Mise en place

one meal is made of three dishes: starter, main, desert. left the ingredients, on top the name of the dishes, on the right the process and a time; counting down: serving time is zero. organization galore

one meal is made of three dishes: starter, main, desert. left the ingredients, on top the name of the dishes, on the right the process and a timeline; counting down: serving time is zero. organization galore

“There are many recipe books, but very few based on meals. People often pick up a cookbook at home, but have no idea how to combine the recipe into a sensible meal. This book aims to help by providing meals that have been thought out in their entirety. They have been organized into thirty-one balanced menus each one containing three courses. You can also make your own menus by combining the recipes using the list.” —The Family Meal, Ferran Adrià

mise en place—prepare in advance, prepare in bulk, have components ready when needed

mise en place—prepare in advance, prepare in bulk, have components ready when needed

In el Bulli’s system the smallest unit is a dish—self-standing, tasty, ready to be combined with other dishes. This allows to create your own meals, and you cannot really go wrong. In addition the book offers 31 well designed meals, ready to be cooked. How can this system translate to publishing? For example what would be the smallest working unit? What kind of content would work well?

the tools

the tools

create your own menu. pick and choose, mix and mash. in a modular cuisine all things somehow come together as long as you keep the equation: starter + main + desert = meal

create your own menu. pick and choose, mix and match. in a modular cuisine all things somehow come together as long as you keep the equation: starter + main + desert = meal

Strange Rain

$ 1.79 for a somewhat interactive thought experience or meditation excercise

$1.79 for a somewhat interactive thinking experience and meditation excercise

Strange Rain turns your iPad, iPhone, or iPod touch into a skylight on a rainy day. Raindrops fall and splatter on your screen, shifting perspective in 3D as you tilt your device like a handheld camera. Touch the screen and guide the path of the raindrops, stepping through the notes of an eerie melody as you go. It’s a relaxing, intriguing experience that feels as if you’re holding a living window in your hands.

The more you touch, however, the more strange the rain becomes: layered skies, visual anomalies and shifts in speed and color, even the occasional cataclysm if you’re not careful. Before your eyes and beneath your fingers, the familiar becomes strange, and the strange, familiar.”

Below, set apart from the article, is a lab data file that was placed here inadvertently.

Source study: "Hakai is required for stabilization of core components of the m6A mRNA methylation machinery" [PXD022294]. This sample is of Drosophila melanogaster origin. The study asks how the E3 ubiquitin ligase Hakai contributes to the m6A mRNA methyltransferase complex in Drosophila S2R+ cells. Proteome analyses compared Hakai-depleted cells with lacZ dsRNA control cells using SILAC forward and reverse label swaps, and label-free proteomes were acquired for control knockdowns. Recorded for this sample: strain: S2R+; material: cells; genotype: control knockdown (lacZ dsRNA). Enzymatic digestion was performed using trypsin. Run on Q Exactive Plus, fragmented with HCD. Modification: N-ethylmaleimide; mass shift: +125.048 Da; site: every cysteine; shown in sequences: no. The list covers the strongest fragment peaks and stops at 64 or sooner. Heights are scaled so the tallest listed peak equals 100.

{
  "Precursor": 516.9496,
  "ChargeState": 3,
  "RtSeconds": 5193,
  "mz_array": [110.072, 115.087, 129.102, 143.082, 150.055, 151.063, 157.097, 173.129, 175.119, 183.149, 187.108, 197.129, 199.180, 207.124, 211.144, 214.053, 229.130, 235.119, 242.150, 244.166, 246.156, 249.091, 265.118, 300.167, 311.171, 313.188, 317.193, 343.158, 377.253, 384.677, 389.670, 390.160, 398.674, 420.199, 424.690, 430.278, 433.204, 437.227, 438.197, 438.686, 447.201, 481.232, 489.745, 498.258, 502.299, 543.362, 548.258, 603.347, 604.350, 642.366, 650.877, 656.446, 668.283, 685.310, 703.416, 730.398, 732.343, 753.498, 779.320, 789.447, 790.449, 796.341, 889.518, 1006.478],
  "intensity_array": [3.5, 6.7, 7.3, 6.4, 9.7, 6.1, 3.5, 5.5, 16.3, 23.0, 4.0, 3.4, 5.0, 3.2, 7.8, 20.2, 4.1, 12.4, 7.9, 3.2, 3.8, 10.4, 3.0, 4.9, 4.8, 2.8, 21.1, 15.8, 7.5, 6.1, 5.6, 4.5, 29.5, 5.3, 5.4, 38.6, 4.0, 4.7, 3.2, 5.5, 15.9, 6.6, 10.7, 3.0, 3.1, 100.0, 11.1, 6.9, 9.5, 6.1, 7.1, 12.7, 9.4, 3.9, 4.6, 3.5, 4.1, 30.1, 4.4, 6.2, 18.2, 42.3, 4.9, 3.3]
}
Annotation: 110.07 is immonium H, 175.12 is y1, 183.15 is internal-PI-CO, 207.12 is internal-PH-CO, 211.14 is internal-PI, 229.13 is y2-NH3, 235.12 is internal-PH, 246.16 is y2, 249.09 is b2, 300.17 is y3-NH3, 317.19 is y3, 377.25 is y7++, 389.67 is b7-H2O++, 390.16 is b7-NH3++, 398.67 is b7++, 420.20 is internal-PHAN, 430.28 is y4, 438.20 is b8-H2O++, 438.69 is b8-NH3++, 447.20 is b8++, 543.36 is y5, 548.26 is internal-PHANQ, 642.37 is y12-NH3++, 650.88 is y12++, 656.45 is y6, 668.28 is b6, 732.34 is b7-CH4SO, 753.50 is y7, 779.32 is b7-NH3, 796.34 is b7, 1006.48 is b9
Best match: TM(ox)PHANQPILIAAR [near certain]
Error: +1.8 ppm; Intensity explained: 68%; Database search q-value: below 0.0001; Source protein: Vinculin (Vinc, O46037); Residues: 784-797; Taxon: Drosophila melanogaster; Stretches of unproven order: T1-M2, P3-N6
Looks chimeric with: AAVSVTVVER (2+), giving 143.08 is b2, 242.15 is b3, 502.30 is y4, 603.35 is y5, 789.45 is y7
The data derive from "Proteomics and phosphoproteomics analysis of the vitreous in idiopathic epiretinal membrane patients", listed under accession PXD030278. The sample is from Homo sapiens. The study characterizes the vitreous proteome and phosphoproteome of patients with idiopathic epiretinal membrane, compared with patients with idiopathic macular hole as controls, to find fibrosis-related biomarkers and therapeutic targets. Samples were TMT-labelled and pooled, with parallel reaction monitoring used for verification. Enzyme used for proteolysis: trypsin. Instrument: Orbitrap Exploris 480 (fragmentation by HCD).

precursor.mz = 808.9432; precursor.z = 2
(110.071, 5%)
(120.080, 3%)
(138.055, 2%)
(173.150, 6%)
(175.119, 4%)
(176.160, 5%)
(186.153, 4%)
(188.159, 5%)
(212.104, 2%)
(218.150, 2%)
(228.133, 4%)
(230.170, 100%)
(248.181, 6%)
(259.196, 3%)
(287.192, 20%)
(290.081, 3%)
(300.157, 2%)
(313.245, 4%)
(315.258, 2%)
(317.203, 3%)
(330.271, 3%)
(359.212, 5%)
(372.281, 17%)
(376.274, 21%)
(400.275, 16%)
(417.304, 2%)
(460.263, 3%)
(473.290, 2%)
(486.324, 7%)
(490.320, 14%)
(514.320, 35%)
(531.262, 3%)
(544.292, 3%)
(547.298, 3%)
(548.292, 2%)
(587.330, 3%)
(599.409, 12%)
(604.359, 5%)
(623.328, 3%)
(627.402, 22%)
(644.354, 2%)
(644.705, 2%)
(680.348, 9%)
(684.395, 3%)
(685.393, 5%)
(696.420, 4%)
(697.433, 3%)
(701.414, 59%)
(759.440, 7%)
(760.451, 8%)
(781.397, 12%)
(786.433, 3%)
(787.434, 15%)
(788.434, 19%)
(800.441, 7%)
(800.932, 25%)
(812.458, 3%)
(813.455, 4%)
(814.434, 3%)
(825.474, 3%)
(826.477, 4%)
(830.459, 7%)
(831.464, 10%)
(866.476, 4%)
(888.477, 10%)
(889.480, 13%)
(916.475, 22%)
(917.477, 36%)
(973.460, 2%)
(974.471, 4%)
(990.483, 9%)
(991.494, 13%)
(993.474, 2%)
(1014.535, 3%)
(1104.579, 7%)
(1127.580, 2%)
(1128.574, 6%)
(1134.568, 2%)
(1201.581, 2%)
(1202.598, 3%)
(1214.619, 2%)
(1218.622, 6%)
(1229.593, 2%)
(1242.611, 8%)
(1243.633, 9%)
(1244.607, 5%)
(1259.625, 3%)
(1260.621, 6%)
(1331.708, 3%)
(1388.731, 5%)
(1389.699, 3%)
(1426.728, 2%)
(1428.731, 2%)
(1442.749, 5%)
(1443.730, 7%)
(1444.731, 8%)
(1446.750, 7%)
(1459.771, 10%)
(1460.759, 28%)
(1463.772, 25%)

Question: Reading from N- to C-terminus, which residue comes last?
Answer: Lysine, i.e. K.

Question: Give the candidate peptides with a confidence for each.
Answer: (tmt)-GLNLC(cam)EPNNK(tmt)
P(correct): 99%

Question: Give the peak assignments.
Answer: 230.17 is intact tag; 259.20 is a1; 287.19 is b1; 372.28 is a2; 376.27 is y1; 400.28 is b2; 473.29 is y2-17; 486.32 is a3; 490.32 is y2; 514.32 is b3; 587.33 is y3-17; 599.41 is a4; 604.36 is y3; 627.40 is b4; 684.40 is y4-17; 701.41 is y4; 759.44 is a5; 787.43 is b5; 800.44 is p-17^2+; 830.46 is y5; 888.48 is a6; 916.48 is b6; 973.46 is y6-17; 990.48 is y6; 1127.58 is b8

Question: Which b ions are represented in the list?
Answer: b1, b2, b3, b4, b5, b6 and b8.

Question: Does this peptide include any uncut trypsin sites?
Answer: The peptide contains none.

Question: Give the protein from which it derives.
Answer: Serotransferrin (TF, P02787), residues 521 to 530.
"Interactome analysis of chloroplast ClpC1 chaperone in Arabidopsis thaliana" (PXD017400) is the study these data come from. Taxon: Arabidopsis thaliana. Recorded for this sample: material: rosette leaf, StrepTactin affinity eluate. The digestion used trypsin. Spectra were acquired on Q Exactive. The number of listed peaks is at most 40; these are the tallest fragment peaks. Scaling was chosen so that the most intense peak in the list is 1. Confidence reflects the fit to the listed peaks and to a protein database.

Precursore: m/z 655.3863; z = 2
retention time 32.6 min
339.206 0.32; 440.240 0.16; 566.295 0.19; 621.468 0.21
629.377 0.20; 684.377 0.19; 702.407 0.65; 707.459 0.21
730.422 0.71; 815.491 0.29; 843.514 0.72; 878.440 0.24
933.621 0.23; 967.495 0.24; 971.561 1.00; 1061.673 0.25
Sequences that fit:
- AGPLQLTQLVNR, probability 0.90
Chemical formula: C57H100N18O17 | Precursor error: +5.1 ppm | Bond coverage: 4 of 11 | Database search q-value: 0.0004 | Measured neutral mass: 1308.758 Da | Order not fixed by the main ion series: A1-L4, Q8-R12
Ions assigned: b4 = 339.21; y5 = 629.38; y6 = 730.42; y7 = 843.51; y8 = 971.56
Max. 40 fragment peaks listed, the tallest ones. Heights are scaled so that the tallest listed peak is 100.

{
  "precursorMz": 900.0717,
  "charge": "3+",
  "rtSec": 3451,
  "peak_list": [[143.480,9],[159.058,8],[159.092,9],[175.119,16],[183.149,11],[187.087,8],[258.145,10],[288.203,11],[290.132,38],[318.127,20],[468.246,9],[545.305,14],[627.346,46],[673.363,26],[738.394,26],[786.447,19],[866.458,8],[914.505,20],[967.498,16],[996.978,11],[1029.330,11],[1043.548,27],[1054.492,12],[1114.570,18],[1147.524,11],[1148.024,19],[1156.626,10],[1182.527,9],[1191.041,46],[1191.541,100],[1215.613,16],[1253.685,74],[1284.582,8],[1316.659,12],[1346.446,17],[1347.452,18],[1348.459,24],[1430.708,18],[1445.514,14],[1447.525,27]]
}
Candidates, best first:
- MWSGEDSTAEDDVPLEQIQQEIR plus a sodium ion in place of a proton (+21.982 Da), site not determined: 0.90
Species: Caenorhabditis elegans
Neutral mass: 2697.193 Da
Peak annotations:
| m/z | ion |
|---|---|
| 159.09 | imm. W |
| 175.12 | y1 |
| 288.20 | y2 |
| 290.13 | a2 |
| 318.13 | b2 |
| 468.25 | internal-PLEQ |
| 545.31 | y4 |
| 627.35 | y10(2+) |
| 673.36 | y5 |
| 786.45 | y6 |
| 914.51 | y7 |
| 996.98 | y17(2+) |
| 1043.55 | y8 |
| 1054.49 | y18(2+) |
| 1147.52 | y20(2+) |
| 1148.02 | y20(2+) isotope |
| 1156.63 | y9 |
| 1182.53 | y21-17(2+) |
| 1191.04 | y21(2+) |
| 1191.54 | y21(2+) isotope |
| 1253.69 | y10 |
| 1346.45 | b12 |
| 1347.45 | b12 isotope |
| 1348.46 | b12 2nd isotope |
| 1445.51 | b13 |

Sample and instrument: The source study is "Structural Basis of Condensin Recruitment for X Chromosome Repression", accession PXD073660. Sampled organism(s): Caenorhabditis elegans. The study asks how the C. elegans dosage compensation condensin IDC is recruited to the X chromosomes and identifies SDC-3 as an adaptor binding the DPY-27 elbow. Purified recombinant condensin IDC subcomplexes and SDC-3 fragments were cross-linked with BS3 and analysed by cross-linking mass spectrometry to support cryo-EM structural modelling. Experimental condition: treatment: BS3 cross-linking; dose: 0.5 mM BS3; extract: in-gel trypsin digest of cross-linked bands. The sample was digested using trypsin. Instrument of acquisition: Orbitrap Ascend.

WHAT MAKES RAIN STRANGE? WHEN IT’S FALLING ON YOUR SCREEN—FROM THE INSIDE.

Also a bit of a promotional tool. If you choose the story mode, you have to read what Erik Loyer wrote. You can also choose the Feed mode and that’ll retrieve twitter messages of a certain theme. It didn’t work with mine.

Marc Saporta’s Composition No 1

composition no 1: the box of unbound pages

composition no 1: the box of unbound pages

The Guardian released an article on Marc Saporta’s Composition No. 1, which was first conceived in 1961, and re-born digitally (~2011) as an iPad app by Visual Editions.

composition no1: the ipad app

composition no1: the ipad app

“[…] the overall effect is one of poetic parataxis, disjunctive but coherent.

I’d feared the stochastic arrangement might lessen the overall thrust of the piece—why read to the last page when any page could be the last?—but I hurried to reach the ending. Another reader may have ended on a note of circularity. (“The couch, along the wall, is covered with a Mexican serape. Dagmar is sitting there with her legs folded under her. Above her head, contrasting violently with her blond hair, the dark abstract painting with clots of color that seem to be on fire is still unfinished. It is called Composition No. 1.”) My Composition ended with a bloody ambush of a hideout by the Germans, while two French fighters, sitting quietly out in the woods, listened to the screams. The last line—“A tall German woman with queenly bearing nonchalantly crosses the barnyard. She would be beautiful without her uniform.”—might have had little significance elsewhere, but here I was stunned by its eerily flat tone and sculptural asymmetry. It was not so much what the author did that was impressive, but what he, deliberately, did not.” —Robert Moor

instructions again

instructions again


Reminds me of the Book of Answers, now also available as iPad app, and Brian Eno & Peter Schmidt’s Opaque Strategies.

Bibliotype // bed, knee, breakfast

http://craigmod.com/bibliotype/demo/

adjust the screen and typography according to your reading gusto

adjust the screen and typography according to your reading gusto

Craig Mod is an independent writer, designer and publisher, who produced a number of templates for formless content to be adjusted according to your reading needs, especially suited for iPad.

He also published an interesting view on the future of the book and the challenges and chances for tablet design and reading experience.

Craig on Craig: “I believe there is an emerging confluence of simple technologies around books, publishing, networks and education that can be leveraged to change the way we think about learning and information accessibility. If you’re working in this space, I’d love to chat.”


Consider reading needs on different devices
Consider reading needs in different situations
Consider choice (a design that holds option for the end user not the producer)